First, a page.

The UK's highest court ruled unanimously this morning that the prime minister's decision to suspend Parliament was unlawful, in an historic ruling.
Brenda Hale, the court's president, said that Boris Johnson's proroguing was given in order to prevent Parliament from carrying out its functions, and the request was unjustified. Lady Hale said: "The effect on the fundamentals of our democracy was extreme."
The decision of the justices was that Parliament had not been prorogued.
The speaker of the House of Commons, John Bercow, said: "I welcome the Supreme Court's judgement that the prorogation of Parliament was unlawful. The judges have rejected the Government's claim that closing down Parliament for five weeks was merely standard practice to allow for a new Queen's Speech."
The judges have rejected the Government’s claim that closing down Parliament for five weeks was merely standard practice to allow for a new Queen’s Speech.”
The court's judgement included this paragraph:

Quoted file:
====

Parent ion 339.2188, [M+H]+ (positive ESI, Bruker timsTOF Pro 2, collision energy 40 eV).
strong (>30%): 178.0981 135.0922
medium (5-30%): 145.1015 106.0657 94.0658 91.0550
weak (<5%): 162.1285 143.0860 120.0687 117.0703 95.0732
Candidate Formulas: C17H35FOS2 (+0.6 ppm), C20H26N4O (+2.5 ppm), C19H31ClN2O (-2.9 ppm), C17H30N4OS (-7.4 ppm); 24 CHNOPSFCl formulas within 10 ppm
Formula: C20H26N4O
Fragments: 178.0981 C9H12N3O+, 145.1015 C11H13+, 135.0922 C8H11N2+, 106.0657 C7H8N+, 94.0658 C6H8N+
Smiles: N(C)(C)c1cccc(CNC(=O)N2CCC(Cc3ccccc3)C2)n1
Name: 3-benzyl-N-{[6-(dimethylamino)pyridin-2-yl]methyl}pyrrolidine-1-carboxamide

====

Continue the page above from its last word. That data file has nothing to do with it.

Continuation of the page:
"It is for Parliament, and in particular the Speaker and the Lord Speaker to decide what to do next. Unless there is some Parliamentary rule of which we are unaware, they can take immediate steps to enable each House to meet as soon as possible. It is not clear to us that any step is needed from the Prime Minister, but if it is, the court is pleased that his counsel have told the court that he will take all necessary steps to comply with the terms of any declaration made by this court."
Bercow said Parliament must now reconvene.
Edward Park, deputy chief investment officer at Brooks Macdonald, commented: "This latest twist in the Brexit narrative likely delays the decision point for Brexit but does not make it any clearer whether the UK will leave with a deal, without a deal or not at all. As a result we retain our existing underweight to UK assets and where we do have exposure it is focused on large UK multinationals that have an inbuilt currency hedge against sterling volatility.
"All scenarios remain on the table including a general election later this year however today's ruling makes it far more difficult for the government to restrict parliamentary Brexit oversight making a no deal on 31 October less likely. A fractured Parliament is now set to return with party divisions still at their peak and some 34 MPs sitting as Independent."